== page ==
In March 2008, the 32nd OMC HairWorld Championships of Beauty was held in Chicago, drawing hairdressers from 60 countries. This biannual competition is better known as the “Olympics of Hair,” and the Japanese team won the championship in the Hairdressing Category. It was the first time in 16 years for a Japanese team to win a gold medal at this competition.

In January 2009, two of the three competitors on the winning team were given an award from the governor of Tokyo. One of the award recipients was SATO Hideki. He runs five shops in Mitaka City, Tokyo, and other neighboring towns. He is currently planning to open his sixth salon.

He was born as the eldest son of parents running a hair salon in Yamagata Prefecture. “Every day customers came in and had their hair cut by my parents. When they were leaving, the customers always said, ‘Thank you.’ Seeing the way my parents worked, I found myself wanting to be a hairdresser someday,” Sato says. He came to Tokyo at age 18 and learned the basics at a barber school. After that, he joined a hair salon run by TANAKA Toshio, whom he had long admired.

One year after he started at the salon, he realized his long-cherished dream of participating in a contest. “My father had entered competitions, and I wanted to win the world championship someday,” he says. While instructing Sato, Tanaka Toshio, who had won a world championship himself, said, “Make several times more effort than other people. Concentrate on completing your work without minding your competitors.”

Sato would practice on head mannequins and people for three hours before the salon opened and another three hours after it closed. On his days off, he put in 10 hours. In his fifth year at the salon, he was appointed manager of the Shinjuku branch. The following year, he became the youngest participant to have won a national championship. But it was just a stepping stone for Sato. Now that he had qualified for the world championships, he became even more motivated.

What Sato does best is a hairstyle called the ‘Classical Cut.’ “It is a hairstyle that became popular over 50 years ago. Now the hairstyle is often used as a category at hair competitions because it requires genuine skills. The reason I strive to win prizes at contests is that I would like to prove my precise cutting skills and give my customers a sense of security and trust,” he says.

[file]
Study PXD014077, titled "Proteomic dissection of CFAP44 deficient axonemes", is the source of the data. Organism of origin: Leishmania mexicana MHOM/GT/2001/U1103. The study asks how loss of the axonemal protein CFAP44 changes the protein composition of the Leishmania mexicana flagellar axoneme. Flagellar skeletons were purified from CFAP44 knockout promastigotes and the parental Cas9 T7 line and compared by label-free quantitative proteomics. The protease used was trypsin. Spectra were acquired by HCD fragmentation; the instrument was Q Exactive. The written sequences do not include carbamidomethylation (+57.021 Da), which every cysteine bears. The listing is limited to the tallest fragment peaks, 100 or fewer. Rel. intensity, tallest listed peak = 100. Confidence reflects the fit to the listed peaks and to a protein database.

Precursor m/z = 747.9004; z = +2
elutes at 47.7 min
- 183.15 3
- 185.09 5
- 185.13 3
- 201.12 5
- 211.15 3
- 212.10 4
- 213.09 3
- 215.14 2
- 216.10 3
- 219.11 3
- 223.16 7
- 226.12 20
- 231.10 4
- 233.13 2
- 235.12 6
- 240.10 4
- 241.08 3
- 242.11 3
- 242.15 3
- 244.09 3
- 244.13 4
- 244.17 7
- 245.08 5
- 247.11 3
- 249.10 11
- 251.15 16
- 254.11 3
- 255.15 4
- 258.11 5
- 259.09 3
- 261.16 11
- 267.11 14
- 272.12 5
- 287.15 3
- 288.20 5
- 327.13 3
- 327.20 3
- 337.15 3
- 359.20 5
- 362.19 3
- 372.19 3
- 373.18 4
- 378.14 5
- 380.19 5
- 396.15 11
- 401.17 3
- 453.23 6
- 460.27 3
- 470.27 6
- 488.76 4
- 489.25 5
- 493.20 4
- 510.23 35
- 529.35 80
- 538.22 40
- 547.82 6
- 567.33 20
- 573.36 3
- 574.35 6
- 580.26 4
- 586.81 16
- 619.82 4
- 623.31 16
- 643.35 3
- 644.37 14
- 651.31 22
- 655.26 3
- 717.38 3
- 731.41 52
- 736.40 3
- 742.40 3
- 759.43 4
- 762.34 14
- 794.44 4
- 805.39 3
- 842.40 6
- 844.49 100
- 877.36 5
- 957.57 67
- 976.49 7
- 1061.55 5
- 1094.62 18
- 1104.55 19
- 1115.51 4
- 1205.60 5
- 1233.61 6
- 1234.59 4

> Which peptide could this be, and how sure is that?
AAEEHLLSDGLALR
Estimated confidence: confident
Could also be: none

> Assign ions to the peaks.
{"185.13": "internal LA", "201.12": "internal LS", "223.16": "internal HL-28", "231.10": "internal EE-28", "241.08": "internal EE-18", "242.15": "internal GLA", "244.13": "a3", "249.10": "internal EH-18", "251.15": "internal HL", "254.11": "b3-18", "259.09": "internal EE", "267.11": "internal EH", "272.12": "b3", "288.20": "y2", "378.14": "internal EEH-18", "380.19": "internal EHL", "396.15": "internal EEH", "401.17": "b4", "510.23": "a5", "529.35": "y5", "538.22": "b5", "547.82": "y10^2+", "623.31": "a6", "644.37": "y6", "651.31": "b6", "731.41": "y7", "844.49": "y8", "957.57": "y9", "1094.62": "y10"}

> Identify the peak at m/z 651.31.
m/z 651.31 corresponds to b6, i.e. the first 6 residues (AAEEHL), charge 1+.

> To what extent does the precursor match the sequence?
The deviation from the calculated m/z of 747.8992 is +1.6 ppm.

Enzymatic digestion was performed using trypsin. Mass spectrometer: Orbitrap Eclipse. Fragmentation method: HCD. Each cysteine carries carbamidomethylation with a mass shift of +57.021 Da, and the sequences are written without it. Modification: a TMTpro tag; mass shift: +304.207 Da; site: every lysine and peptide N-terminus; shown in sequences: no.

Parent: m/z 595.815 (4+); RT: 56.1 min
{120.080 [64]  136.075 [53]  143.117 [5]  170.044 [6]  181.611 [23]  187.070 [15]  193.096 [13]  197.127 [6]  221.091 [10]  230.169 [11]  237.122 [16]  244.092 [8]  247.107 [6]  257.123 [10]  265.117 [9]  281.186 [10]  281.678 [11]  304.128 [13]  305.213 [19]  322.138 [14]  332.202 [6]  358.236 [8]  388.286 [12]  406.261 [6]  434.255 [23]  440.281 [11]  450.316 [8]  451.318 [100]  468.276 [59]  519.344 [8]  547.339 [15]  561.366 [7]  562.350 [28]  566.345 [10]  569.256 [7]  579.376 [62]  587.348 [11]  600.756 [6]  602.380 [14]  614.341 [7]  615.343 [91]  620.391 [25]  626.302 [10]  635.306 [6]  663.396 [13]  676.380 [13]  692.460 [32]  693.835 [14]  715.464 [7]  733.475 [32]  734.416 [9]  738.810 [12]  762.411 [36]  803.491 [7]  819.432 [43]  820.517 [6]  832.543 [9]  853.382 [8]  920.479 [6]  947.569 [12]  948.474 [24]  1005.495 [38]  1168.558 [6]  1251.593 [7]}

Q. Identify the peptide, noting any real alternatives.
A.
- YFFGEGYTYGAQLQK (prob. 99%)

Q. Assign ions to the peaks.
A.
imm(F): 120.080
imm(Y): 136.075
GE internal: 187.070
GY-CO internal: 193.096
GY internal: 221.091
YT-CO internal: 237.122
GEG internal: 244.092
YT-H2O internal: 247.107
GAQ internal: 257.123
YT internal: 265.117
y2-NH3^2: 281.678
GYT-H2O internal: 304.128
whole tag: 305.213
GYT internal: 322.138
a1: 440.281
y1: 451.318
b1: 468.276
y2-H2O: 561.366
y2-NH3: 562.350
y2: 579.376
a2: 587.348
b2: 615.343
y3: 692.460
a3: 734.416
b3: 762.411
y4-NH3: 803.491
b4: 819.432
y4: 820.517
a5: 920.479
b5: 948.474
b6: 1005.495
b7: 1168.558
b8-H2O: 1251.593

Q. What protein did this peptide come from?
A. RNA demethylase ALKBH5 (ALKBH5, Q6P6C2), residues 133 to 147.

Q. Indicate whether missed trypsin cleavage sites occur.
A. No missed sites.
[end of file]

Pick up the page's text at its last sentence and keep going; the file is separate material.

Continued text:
In 2003, Sato went independent. He opened his first salon in Mitaka City. Business is good, as Sato’s record of winning a number of awards at home and abroad has brought a good reputation to his salons. Sato likes to teach young staff the skills he has mastered by dint of hard work. He advises them to enter six competitions a year and instructs them himself. “I give instructions after the shop is closed and on days off. I teach only the basics, 30 percent of what they need to know, and leave the rest up to their own creativity. Rather than talking about images, I show them lots of specific skills,” he says.

“One of my goals is to train a lot of hairdressers to follow in my footsteps. I would also like to tell the world about the skills of the Japanese,” he continues. Thus his classes are not limited to his salons. He also gives lectures to young hairdressers in other salons and students at barber schools. In 2009, he started visiting other Asian countries with his mentor Tanaka Toshio in order to give technical guidance to local hairdressers.

Though he has a hectic work schedule, he visits his parents’ house in Yamagata Prefecture every once in a while. “I really respect my parents because they are over 60 years old and still active as hairdressers. I didn’t take over the family business, but as it turns out, that has made me a better son, I guess,” Sato says laughing. He gained the gold medal at Paris Cup Open last October, and is currently preparing for the world championships to be held in Paris in 2010, as both a trainer for the national team and a competitor aiming for his second consecutive title.

Text: MATSUURA Tsuneo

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[From January Issue 2010]